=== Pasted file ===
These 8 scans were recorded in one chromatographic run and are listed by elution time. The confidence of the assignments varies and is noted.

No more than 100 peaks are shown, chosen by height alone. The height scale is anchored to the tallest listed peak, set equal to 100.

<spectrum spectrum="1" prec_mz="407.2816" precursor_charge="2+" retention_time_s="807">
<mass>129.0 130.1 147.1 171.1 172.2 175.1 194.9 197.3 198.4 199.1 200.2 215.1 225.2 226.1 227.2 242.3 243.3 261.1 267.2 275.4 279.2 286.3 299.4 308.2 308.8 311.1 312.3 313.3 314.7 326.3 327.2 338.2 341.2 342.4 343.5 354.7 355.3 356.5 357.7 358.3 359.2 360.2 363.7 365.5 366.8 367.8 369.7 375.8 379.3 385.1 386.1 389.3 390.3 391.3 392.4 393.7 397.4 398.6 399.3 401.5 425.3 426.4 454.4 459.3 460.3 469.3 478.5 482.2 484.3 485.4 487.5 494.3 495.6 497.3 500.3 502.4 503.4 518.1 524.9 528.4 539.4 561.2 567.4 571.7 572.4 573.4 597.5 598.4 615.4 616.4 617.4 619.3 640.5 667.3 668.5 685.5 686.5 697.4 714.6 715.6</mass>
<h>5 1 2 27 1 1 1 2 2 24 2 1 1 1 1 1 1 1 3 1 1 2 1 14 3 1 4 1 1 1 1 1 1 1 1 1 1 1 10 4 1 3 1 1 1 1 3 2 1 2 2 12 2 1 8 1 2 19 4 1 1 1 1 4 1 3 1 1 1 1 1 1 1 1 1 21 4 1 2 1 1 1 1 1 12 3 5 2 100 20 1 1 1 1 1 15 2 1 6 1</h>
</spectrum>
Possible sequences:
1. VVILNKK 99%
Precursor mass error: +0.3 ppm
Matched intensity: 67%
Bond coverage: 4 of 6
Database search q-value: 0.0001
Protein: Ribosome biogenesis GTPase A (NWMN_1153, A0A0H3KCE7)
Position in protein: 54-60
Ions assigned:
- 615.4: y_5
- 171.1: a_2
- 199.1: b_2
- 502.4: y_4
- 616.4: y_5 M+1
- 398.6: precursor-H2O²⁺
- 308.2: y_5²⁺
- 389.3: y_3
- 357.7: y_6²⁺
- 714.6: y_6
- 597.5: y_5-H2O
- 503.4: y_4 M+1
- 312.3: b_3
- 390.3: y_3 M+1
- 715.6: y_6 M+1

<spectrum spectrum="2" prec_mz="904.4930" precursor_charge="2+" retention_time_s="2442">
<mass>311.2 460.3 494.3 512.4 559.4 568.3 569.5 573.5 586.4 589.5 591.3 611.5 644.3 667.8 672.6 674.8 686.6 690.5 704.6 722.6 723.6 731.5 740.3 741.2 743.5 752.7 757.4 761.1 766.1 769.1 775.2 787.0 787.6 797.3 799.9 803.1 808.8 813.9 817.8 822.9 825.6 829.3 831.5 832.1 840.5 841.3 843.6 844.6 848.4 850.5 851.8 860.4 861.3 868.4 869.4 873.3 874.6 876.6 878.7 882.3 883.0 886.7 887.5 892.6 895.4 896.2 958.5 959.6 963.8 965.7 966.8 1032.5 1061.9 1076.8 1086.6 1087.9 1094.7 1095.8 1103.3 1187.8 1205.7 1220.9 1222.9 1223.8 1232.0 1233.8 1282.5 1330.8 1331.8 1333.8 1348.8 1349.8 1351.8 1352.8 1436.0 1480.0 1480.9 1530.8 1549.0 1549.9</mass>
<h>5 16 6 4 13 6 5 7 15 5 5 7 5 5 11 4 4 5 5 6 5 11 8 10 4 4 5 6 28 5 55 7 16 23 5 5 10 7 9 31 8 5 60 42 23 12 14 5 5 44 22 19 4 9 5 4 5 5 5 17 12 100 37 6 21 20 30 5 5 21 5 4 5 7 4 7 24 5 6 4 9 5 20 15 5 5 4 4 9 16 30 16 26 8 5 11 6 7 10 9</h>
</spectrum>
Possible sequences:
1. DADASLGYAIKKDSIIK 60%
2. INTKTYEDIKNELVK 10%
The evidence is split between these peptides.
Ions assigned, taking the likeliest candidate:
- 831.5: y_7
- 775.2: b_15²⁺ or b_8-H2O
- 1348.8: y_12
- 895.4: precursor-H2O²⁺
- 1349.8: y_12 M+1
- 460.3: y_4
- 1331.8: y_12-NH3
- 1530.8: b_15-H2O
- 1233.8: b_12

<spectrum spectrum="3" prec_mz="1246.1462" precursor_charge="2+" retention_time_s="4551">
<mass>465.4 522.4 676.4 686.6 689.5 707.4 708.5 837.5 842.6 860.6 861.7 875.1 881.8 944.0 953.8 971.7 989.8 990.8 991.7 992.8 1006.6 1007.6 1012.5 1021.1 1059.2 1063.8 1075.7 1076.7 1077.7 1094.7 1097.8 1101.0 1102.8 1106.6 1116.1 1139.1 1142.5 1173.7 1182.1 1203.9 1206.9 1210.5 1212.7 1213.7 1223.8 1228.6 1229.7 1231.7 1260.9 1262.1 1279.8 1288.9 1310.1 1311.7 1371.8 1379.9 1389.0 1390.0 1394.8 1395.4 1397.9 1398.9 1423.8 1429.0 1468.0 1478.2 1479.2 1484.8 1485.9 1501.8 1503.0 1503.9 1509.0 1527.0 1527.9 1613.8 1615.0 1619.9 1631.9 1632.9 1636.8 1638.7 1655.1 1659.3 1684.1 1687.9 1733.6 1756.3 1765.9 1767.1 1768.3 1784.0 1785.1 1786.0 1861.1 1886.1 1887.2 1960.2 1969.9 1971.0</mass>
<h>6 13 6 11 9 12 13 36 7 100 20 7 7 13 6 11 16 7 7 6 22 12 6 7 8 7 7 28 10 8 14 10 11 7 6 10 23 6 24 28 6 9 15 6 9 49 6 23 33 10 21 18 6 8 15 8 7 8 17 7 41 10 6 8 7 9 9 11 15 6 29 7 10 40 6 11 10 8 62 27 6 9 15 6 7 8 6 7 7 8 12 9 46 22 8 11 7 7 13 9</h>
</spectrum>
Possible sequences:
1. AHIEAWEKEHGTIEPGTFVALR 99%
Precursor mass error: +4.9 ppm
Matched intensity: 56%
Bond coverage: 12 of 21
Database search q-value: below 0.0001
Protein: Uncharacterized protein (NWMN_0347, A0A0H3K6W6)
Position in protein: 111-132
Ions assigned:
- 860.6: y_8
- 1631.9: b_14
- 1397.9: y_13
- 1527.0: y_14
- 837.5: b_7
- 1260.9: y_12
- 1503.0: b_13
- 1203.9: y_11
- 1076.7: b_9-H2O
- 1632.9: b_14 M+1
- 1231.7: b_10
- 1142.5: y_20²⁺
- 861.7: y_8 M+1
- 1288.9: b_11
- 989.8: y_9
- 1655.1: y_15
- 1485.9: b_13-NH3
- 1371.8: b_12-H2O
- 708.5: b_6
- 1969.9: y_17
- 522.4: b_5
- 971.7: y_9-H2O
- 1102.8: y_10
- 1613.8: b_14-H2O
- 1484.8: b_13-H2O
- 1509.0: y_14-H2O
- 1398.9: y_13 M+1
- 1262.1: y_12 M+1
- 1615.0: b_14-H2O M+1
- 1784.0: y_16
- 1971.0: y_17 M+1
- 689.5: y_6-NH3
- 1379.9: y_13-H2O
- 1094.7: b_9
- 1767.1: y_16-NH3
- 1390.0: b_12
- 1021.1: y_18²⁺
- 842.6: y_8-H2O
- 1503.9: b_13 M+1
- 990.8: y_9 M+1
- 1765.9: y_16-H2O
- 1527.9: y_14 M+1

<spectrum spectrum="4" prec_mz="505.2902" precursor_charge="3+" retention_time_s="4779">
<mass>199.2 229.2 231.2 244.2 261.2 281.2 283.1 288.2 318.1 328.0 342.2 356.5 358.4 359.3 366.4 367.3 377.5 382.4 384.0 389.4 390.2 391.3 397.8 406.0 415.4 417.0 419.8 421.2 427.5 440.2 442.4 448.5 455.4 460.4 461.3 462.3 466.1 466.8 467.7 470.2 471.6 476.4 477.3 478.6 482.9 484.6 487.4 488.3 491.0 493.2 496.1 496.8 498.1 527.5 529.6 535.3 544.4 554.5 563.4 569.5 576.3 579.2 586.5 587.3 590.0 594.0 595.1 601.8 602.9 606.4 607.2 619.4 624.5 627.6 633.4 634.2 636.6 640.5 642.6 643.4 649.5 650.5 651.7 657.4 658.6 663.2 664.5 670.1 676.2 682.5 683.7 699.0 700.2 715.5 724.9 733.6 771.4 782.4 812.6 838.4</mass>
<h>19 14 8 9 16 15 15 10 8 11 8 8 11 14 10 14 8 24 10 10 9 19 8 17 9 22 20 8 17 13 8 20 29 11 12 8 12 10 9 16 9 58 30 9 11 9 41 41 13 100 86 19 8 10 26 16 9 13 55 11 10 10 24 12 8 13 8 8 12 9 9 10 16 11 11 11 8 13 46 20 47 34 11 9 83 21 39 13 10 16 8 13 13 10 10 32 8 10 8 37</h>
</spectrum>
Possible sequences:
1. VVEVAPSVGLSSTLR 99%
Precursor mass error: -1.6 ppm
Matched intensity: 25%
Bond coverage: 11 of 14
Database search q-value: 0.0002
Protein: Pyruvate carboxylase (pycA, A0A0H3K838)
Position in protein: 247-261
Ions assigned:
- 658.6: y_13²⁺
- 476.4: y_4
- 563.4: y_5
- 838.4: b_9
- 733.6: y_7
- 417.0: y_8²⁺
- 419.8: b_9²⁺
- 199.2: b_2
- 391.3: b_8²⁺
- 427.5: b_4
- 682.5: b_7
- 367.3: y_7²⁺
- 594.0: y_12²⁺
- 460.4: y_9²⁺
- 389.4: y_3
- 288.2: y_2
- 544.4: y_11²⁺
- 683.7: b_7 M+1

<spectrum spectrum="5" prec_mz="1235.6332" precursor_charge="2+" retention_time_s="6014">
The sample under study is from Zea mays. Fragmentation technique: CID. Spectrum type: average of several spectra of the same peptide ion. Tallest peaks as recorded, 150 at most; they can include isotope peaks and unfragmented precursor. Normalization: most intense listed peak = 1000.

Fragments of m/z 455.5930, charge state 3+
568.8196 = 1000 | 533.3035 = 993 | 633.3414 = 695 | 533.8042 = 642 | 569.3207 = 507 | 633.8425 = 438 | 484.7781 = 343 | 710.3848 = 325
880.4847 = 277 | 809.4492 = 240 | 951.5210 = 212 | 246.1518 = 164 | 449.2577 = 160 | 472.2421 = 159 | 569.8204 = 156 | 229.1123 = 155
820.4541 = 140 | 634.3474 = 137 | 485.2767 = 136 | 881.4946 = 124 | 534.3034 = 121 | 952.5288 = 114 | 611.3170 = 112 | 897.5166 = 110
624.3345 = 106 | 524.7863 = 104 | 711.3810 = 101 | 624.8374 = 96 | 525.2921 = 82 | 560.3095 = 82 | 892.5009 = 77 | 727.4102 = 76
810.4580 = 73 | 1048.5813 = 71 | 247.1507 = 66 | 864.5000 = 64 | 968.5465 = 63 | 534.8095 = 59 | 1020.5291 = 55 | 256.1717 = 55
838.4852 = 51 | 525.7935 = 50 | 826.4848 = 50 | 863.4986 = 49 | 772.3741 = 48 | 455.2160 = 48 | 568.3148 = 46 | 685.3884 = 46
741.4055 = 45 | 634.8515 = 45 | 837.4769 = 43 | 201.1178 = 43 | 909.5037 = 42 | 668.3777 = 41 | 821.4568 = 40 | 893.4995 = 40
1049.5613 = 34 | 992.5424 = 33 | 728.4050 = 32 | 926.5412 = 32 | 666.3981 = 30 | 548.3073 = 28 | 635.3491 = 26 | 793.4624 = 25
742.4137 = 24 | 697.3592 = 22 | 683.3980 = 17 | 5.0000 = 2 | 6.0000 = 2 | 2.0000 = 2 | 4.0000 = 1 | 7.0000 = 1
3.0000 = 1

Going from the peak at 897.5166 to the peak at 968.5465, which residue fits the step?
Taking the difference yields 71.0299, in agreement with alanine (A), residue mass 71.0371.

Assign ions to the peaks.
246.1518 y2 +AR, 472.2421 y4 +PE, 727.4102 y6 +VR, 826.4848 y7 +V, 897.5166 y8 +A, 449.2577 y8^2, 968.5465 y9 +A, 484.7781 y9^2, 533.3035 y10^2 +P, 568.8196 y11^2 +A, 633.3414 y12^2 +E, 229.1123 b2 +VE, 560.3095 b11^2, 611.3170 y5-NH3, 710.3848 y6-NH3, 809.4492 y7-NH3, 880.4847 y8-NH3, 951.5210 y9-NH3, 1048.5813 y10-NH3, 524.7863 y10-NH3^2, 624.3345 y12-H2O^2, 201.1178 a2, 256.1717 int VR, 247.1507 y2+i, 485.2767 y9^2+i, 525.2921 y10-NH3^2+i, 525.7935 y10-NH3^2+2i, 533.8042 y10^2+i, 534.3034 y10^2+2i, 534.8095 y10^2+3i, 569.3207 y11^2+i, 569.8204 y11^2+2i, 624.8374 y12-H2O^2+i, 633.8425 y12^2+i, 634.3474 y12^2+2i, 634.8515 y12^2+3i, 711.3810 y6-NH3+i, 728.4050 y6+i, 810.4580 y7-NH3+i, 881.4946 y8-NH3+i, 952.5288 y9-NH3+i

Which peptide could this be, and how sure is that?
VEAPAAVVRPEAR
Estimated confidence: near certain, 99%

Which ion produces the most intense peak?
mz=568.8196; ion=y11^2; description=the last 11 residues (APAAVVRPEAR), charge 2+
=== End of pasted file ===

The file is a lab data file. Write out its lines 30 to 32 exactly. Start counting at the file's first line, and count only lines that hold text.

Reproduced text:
- 715.6: y_6 M+1

<spectrum spectrum="2" prec_mz="904.4930" precursor_charge="2+" retention_time_s="2442">
<mass>311.2 460.3 494.3 512.4 559.4 568.3 569.5 573.5 586.4 589.5 591.3 611.5 644.3 667.8 672.6 674.8 686.6 690.5 704.6 722.6 723.6 731.5 740.3 741.2 743.5 752.7 757.4 761.1 766.1 769.1 775.2 787.0 787.6 797.3 799.9 803.1 808.8 813.9 817.8 822.9 825.6 829.3 831.5 832.1 840.5 841.3 843.6 844.6 848.4 850.5 851.8 860.4 861.3 868.4 869.4 873.3 874.6 876.6 878.7 882.3 883.0 886.7 887.5 892.6 895.4 896.2 958.5 959.6 963.8 965.7 966.8 1032.5 1061.9 1076.8 1086.6 1087.9 1094.7 1095.8 1103.3 1187.8 1205.7 1220.9 1222.9 1223.8 1232.0 1233.8 1282.5 1330.8 1331.8 1333.8 1348.8 1349.8 1351.8 1352.8 1436.0 1480.0 1480.9 1530.8 1549.0 1549.9</mass>